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New Government, Old Look : Can Hashimoto's Cabinet provide the needed reforms for Japan?

November 11, 1996

The new government of Japan is, in fact, the old Liberal Democratic Party revisited. Elected to a second term as Japan's prime minister, Ryutaro Hashimoto has appointed a Cabinet made up entirely of old-guard LDP members.

The party lost its 38-year grip on political power in 1993 after a series of corruption scandals. Its big test this time around: Can Hashimoto deliver on his election promises of regulatory and economic reforms? Or will the LDP get bogged down in its usual intraparty squabbling?

At best, the party has a weak political mandate, having fallen a dozen seats short of a majority in last month's elections for the lower house. Hashimoto was elected prime minister when the LDP worked out agreements with two smaller parties, the Social Democrats and New Party Sakigake. The minor partners received no Cabinet positions but have pledged their support to Hashimoto.

Putting a clear LDP stamp on the government, the prime minister has placed party veterans in second-in-command posts throughout the ministries, a departure from the practice of giving these slots to fresh political talent. Some analysts believe blanketing the ministries with senior LDP politicians is a ploy to rein in Tokyo's entrenched and powerful career bureaucrats, who resist change in Japan's highly structured economy and government.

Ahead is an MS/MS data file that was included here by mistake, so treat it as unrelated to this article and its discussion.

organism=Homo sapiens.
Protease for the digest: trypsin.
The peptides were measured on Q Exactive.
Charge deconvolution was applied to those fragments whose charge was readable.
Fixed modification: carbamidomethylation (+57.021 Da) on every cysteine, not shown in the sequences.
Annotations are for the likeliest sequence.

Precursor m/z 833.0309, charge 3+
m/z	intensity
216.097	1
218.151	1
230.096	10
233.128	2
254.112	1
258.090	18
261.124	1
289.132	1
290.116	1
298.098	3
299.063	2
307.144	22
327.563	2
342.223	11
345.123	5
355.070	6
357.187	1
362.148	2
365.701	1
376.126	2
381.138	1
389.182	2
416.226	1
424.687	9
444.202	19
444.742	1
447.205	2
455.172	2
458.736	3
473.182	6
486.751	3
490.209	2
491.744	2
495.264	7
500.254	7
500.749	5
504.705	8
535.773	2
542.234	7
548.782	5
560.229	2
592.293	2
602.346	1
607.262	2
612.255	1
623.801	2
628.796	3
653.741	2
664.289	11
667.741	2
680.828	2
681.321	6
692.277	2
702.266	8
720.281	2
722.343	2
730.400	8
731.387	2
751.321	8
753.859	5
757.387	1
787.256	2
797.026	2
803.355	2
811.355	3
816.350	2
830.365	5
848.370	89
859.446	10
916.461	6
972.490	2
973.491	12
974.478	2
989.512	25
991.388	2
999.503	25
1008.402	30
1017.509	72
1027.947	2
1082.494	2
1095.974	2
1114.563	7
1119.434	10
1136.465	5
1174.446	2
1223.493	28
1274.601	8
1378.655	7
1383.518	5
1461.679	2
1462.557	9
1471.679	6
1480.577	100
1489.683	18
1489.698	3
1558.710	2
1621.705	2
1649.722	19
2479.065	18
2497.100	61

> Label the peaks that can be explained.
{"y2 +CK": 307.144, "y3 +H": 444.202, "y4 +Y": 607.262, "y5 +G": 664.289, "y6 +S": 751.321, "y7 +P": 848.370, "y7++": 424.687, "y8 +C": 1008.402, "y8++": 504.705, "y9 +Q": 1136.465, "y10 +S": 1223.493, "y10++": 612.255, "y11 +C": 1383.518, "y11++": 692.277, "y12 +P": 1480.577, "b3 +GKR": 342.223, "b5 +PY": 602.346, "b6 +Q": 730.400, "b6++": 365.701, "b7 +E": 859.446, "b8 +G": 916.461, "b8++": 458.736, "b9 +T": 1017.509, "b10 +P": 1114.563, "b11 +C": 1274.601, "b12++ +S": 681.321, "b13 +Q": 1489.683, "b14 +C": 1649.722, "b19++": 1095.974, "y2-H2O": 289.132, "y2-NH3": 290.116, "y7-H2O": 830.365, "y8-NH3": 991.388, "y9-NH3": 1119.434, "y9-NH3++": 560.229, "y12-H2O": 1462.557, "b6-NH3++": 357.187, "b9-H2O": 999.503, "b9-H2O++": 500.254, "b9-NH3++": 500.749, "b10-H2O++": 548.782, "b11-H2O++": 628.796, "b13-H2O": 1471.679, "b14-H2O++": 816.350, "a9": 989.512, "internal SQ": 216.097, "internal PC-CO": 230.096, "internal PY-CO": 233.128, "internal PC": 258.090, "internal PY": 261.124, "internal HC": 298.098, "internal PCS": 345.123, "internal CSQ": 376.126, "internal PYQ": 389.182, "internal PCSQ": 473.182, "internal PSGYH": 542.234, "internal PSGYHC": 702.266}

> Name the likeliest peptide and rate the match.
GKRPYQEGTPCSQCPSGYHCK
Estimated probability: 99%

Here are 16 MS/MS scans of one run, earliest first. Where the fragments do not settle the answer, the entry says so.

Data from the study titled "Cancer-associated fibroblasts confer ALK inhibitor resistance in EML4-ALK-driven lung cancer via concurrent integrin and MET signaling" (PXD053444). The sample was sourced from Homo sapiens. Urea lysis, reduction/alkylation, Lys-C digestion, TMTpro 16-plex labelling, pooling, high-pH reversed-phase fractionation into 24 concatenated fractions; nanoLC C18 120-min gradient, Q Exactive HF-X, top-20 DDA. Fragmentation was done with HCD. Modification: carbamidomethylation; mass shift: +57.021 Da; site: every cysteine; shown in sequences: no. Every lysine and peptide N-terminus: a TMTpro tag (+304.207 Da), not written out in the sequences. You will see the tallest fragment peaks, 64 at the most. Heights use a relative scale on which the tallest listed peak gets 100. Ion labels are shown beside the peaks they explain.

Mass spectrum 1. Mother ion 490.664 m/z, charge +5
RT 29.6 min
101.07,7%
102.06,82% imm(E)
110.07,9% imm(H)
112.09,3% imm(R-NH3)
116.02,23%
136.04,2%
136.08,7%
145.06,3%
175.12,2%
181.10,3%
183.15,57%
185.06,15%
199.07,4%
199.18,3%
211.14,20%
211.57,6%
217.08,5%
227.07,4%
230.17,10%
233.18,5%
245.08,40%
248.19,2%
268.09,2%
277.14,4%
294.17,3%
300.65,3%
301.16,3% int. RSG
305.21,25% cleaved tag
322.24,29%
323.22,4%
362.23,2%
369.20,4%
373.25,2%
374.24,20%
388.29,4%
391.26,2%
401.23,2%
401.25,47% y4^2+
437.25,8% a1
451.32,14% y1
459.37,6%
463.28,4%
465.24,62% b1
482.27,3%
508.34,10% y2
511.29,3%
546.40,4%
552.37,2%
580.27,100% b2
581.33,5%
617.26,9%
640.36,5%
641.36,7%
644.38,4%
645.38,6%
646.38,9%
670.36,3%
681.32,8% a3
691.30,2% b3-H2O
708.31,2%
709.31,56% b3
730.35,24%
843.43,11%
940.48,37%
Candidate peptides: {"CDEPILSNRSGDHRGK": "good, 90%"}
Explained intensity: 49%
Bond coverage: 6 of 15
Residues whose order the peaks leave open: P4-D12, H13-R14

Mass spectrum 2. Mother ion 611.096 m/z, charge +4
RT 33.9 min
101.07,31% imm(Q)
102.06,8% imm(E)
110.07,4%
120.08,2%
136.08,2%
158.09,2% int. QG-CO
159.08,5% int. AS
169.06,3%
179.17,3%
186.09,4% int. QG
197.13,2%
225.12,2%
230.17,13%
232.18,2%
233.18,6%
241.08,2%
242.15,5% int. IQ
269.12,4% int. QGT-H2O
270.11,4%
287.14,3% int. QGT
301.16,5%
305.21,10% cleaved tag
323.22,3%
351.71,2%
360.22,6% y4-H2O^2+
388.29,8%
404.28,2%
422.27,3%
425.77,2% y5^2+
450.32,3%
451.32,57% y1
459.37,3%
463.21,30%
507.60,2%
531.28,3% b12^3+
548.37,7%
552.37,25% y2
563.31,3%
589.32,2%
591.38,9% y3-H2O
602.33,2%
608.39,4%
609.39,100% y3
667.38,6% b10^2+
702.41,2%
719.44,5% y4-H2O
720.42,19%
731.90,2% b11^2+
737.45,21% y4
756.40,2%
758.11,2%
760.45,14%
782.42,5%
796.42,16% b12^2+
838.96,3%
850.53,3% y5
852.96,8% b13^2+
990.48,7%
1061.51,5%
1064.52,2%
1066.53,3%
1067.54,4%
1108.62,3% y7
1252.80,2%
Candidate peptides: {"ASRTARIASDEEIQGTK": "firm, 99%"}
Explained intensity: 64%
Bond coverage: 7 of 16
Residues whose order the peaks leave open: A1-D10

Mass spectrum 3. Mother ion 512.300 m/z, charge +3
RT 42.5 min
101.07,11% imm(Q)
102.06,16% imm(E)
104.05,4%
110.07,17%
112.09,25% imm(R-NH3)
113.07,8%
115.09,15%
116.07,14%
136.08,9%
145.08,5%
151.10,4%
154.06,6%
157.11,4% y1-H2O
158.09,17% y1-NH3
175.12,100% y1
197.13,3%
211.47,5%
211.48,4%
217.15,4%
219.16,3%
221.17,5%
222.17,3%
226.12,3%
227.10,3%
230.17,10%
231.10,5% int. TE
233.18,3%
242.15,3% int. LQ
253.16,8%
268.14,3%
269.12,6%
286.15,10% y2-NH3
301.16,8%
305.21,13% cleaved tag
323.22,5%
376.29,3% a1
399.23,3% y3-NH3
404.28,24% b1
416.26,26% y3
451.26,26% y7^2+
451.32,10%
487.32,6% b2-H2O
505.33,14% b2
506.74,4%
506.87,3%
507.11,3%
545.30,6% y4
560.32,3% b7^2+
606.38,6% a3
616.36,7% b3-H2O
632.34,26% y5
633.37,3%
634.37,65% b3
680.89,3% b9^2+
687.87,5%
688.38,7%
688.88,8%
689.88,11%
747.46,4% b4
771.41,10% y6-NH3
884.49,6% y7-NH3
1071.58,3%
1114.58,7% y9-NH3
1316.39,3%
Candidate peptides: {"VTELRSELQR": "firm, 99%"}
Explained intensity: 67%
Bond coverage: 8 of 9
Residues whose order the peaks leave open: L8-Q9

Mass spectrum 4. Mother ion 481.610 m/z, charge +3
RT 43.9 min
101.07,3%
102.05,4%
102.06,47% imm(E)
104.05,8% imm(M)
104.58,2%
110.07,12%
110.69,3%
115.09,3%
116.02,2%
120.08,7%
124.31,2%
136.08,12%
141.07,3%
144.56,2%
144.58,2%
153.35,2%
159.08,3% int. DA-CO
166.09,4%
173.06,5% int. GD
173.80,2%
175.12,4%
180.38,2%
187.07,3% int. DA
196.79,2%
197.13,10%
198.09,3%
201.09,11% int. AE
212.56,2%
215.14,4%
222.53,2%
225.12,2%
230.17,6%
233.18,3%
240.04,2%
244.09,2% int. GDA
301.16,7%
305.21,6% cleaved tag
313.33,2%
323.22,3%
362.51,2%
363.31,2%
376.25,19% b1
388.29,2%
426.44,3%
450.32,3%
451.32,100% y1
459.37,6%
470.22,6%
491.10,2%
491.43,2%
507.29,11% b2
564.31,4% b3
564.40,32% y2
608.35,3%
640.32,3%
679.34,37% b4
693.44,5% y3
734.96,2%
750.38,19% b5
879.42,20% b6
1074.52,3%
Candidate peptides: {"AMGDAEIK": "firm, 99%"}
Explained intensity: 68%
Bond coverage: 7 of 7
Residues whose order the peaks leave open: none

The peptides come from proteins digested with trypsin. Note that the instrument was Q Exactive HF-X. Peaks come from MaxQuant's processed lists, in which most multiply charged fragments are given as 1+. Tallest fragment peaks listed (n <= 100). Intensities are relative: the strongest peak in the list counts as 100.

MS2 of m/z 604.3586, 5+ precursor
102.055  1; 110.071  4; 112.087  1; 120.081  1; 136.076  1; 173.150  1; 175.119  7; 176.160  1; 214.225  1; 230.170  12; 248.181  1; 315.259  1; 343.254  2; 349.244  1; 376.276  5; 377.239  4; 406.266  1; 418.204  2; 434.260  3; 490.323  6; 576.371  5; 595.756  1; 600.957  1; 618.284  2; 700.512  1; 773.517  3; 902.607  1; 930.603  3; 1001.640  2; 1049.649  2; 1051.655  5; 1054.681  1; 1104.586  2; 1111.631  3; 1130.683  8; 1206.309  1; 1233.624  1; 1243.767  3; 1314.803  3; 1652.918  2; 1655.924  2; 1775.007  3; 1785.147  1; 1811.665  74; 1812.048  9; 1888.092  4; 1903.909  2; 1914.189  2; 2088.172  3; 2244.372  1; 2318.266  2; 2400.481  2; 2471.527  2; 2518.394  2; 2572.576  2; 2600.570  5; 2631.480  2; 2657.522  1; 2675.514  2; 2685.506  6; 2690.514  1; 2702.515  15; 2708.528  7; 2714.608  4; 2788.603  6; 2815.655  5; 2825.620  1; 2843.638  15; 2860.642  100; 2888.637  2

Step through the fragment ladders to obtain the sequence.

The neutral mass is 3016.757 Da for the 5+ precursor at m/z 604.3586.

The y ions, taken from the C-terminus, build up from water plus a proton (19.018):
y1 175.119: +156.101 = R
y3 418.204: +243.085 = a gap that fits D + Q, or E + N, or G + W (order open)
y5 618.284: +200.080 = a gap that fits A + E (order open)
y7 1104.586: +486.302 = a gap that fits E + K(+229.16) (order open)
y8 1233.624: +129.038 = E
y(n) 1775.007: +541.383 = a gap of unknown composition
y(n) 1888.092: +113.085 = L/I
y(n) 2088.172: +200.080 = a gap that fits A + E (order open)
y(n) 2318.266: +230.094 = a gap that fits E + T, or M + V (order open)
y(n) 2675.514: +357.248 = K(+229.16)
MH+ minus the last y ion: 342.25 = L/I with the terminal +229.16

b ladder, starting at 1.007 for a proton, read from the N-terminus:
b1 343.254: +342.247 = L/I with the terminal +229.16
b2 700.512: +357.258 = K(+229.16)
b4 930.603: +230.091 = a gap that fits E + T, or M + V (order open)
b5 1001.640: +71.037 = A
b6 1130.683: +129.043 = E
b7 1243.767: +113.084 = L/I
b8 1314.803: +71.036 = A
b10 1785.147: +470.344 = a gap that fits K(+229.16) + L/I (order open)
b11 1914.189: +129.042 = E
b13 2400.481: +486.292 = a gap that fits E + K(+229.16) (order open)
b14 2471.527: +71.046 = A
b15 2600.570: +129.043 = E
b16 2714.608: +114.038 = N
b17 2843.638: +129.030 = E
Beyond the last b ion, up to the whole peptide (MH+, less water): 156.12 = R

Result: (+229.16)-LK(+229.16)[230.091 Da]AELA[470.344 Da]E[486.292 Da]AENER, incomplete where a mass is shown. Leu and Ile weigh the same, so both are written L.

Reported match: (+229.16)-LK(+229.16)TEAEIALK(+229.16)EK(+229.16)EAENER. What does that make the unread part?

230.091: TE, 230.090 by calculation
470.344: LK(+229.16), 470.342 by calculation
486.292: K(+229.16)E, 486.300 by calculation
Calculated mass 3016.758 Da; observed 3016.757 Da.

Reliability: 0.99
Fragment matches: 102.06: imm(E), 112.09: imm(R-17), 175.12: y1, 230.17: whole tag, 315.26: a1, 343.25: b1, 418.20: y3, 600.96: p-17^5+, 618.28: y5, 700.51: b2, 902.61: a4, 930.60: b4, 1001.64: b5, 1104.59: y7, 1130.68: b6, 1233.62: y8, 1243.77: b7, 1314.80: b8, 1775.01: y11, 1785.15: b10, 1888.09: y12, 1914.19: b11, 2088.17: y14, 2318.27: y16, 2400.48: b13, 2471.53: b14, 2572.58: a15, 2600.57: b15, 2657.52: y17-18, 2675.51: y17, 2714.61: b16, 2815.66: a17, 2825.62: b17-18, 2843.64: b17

Clearly, with his tenuous hold on government, Hashimoto will have less power than some former LDP leaders. But personally he is popular, and Washington may gain from that strength through progress on troublesome joint security issues as well as further opening of the Japanese economy.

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